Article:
Synopsis – Six people unwittingly find themselves locked in another series of escape rooms, slowly uncovering what they have in common to survive. Joining forces with two of the original survivors, they soon discover they’ve all played the game before.
My Take – Upon release back in 2019, Escape Room, helmed by writer/director Adam Robitel, fresh off the financial success of Insidious: The Last Key (2018), turned out to be quite a delightful and surprising addition to the sub-genre. As it integrated the gimmicky formula of the Saw franchise with extreme escape room settings, and laced it successfully with plenty of PG13 thrills and shocking twists, turning it into a constantly entertaining pulse-pounding thriller.
Of course with the film cashing in $155 million worldwide on its meager $9 million budget, a sequel was pretty much guaranteed. Now finally released following several delays due to the COVID-19 pandemic, the sequel as expected doubles down on the original’s ridiculous settings and simultaneously raises the stakes, while escalating its promising premise into another 88 minute long narrative that is full of shocking twists and turns.
Sure, the film is paced maybe a tad too quick, with some puzzles solved a little too easily to keep the plot moving forward at a steady speed, and there’s a pretty wild twist in the final act that will please fans and confuse the new audience, but it also never feels bloated or caught up in building its own mythology. It knows what we want, i.e. to deliver excellent puzzle based fun with the stakes of a Saw film. Resulting in just another shameless good time.
Set right after the events of the first film, the story once again follows Zoey (Taylor Russell), who with Ben (Logan Miller), as the last two survivors of the deadly labyrinth, head to New York with a determination to bring the shadowy Minos Corporation to justice, for abducting people and sending them through deadly interactive puzzles for the purposes of gambling and entertainment.
However, it’s not long before they’re unwittingly guided into a subway car which, as tourists, they fail to recognize as suspiciously sparse in population. When the car separates from the rest of the train and heads into a side tunnel, Zoey and Ben realize that they’re riding with passengers, Brianna (Indya Moore), Rachel (Holland Roden), Nathan (Thomas Cocquerel), and Theo (Carlito Olivero), who also happen to be survivors from previous games, all experienced and none too pleased to be drawn back into the game.
Without a doubt the rooms these characters are trapped in are the real stars of this series, and returning director Adam Robitel and his team of writers come up with enough clever new ways of killing people. Here, director Robitel and the set of writers embrace the revolving mystery of each dangerous room, turning our characters into sleuths as they piece together a series of obscure clues. They make individual mistakes and doubts, igniting lots of tension as they solve puzzles and escape from each room. From a bank equipped with powerful lasers to a thrilling subway train car, then to a New York Street ridden by acidic rain, the story unfolds with well-crafted and frightening puzzles.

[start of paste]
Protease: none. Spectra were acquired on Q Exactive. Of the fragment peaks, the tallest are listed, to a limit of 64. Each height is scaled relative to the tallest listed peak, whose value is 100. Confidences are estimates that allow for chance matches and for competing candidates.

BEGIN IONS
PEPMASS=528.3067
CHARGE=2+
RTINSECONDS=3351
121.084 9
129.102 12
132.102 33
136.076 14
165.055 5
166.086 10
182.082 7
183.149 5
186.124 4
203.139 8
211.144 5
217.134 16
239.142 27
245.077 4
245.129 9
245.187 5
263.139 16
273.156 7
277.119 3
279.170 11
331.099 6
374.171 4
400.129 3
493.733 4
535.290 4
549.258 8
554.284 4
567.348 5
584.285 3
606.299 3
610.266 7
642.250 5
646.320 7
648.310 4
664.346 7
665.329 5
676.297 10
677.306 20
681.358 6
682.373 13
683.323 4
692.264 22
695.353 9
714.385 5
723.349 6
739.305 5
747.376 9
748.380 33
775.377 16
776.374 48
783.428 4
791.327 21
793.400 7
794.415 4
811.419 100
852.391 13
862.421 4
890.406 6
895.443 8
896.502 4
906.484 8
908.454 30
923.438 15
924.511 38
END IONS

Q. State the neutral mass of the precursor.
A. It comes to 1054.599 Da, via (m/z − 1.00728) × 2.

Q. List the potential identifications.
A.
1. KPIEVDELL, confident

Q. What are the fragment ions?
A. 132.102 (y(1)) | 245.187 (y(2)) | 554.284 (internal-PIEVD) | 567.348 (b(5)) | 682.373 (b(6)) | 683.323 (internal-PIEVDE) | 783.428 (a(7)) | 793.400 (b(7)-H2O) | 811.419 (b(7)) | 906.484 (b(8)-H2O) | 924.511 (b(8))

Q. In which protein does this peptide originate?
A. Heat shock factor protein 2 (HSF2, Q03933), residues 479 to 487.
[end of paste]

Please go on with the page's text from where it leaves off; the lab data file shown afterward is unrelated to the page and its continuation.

To director Robitel’s credit, these scenes are genuinely exciting. The sequel continues the first film’s love of visceral production design, though the puzzle traps aren’t better this time around, but the rush is often present in the moment, especially when the rooms become deadly in creative ways.
His editing is even sharper with the series’ main spectacle, watching characters frantically learn their surroundings and piecing together clues, even if the script stretches the definition of what a recognizable hint looks like.
The final act twist also acts like a superb surprise. Much like the first film, there is a connection between each room and Zoey’s attempt to decipher the mystery is part of the alluring component once again. When that revelation comes to fruition though, I give them props for the surprise coming out of nowhere and how they utilized it into the sequel.
Yet the sequel continues shares the same missteps of its predecessor, as it struggle to humanize these characters past generic character tropes. The breakneck pace and imprecise writing prevent any of the six leads from gravitating much interest, while attempts at deeper ruminations on our paranoid surveillance state go virtually nowhere.
The performances are also decent across the board. Taylor Russell makes for an immensely likeable lead, and along with Logan Miller deserves significant praise for continuing to ground the proceedings. The newer addition, Indya Moore, Holland Roden, Thomas Cocquerel, and Carlito Olivero, bring enough gravity and humanity into their underwritten roles. Deborah Ann Woll continues to be a very effective performer. On the whole, ‘Escape Room: Tournament of Champions’ is a wildly entertaining sequel which offers enough thrills to keep one infectiously engaged.
Directed – Adam Robitel
Rated – PG13
Run Time – 88 minutes